That said, using the private insurance market for insurance is a foolish way to do it, as insurance companies are, to use your vernacular, famously inefficient and drive up total costs for everyone. Their business model can’t survive unless they can underpay healthcare providers and overcharge the insured in order to carve a share of the healthcare money for themselves – not so with a Medicare-for-all/Single Payer Universal Health Care system.

As for paying for me, that won’t be happening. I intend to remain fully insured to the bitter end.

Then you should be all for a Medicare-for-all/Single Payer Universal Health Care system, instead of the system you argue for. It delivers health care at the lowest overall cost, with no one left out.


#78

The simple solution to such a freeloader problem is to turn the ambulance around and have them dump FightThePower back home, to suffer and die for his (her?) earlier choices. Seems appropriate for someone who had the money back when and didn’t spend it on his (her?) healthcare. (the sarcasm is aimed at you, RockyMountainView)

Government provided healthcare has a different sort of ‘freeloader’ problem. There is a lot of Medicare and (worse) Medicaid fraud, fraud that the government agencies spend no money trying to combat. (Private insurance does spend money attempting to fight fraud.)

BTW, the god of our modern economy, John Maynard Keynes, once said in a different context “In the long run we are all dead.” So live life meaningfully while you can.


#79

But see here,
Canadian Health Care Wait Times More Than Double In 25 Years, Report Finds

Canada has a ‘safety valve’. If the wait becomes unbearable they scrounge up the money and go get treated in the USA.


#80

What nonsense. There are waiting lists because EVERYONE gets health care. Does this register on you? In the USA people who can not afford health care do not GET IT. If Canada said ok 2 million Canadians will no longer get health care then the waiting lists are gone.

As to the Canadians going to the USA for health Care more bull. It less 1 percent. There MORE AMERICANS going to Mexico and Canada for health care. In fact in Nova Scotia it estimated 50 percent of issued health care cards are faked. There no reason to fake a health care card if you are a Canadian. The fake cards are being used by Americans who can not afford care in the USA.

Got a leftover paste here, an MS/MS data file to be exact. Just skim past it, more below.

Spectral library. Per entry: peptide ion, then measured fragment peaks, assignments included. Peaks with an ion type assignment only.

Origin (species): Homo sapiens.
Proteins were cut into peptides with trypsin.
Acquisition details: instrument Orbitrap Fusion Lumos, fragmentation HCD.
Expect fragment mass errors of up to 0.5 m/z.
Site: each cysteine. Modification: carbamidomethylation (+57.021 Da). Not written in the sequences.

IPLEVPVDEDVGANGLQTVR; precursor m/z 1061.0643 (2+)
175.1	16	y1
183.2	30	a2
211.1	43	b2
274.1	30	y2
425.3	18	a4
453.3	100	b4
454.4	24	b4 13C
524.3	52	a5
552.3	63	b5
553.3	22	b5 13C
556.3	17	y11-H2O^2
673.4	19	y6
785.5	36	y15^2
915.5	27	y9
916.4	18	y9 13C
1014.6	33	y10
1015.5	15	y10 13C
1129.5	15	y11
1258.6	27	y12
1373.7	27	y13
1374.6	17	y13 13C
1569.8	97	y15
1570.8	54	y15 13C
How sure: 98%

As to the Fraser institute they are a BS operation. They were specifically asked why that when making comparisons between the US and Canada and health care wait times they did not include Americans who could not afford care at all so did not go on a wait list. They replied it would “distort their numbers” . That outfit finds the results it wants to find through such chicanery. They are a right wing funded “think tank” much like those stupid "think tanks " funded by the Koch brothers in the USA.


#81

“I simply wish to be able to buy the insurance I want.”

Back to your evident wish to pick and choose which government taxes you’ll pay:

“An approach so sane that I can’t be allowed to opt out of it?..I’ll not oppose ‘single payer’…as long as it’s…voluntary…Oh, we can’t allow choice on that can we?”

Nope. No more than you have “choice” about being taxed for military spending or traffic signs. That’s how law under democratic government works: a majority vote for laws all must obey, taxes all must pay.

You’re ok with missiles but don’t like stop signs?

Tough shit - a majority of elected rep’s decide the U.S. will be safer w/military spending; + a majority think U.S. drivers and pedestrians will be safer w/driving norms codified into law for which all are taxed - whether or not you think we need missiles or you “use” stop signs.

And now a majority of citizens want single payer health care, and may well press their elected reps for it - meaning all would pay, as w/military spending, traffic signs etc.

Oh but wait - maybe you want ANY law, any tax to be voluntary? Then American government’s not for you. Beat it.


#82

“Canadian Health Care Wait Times-”

Yup, particularly for non-urgent care. And Canadians overwhelmingly support it anyway - probably because it led to their living longer, healthier lives; and because, across the border, they see Americans’ disgraceful health stats under private insurance.

“A new poll conducted by the Toronto-based Nanos Research points to overwhelming support — 86.2 percent — for strengthening public health care rather than expanding for-profit services.”
https://www.healthcare-now.org/blog/new-poll-shows-canadians-overwhelmingly-support-public-health-care/


#83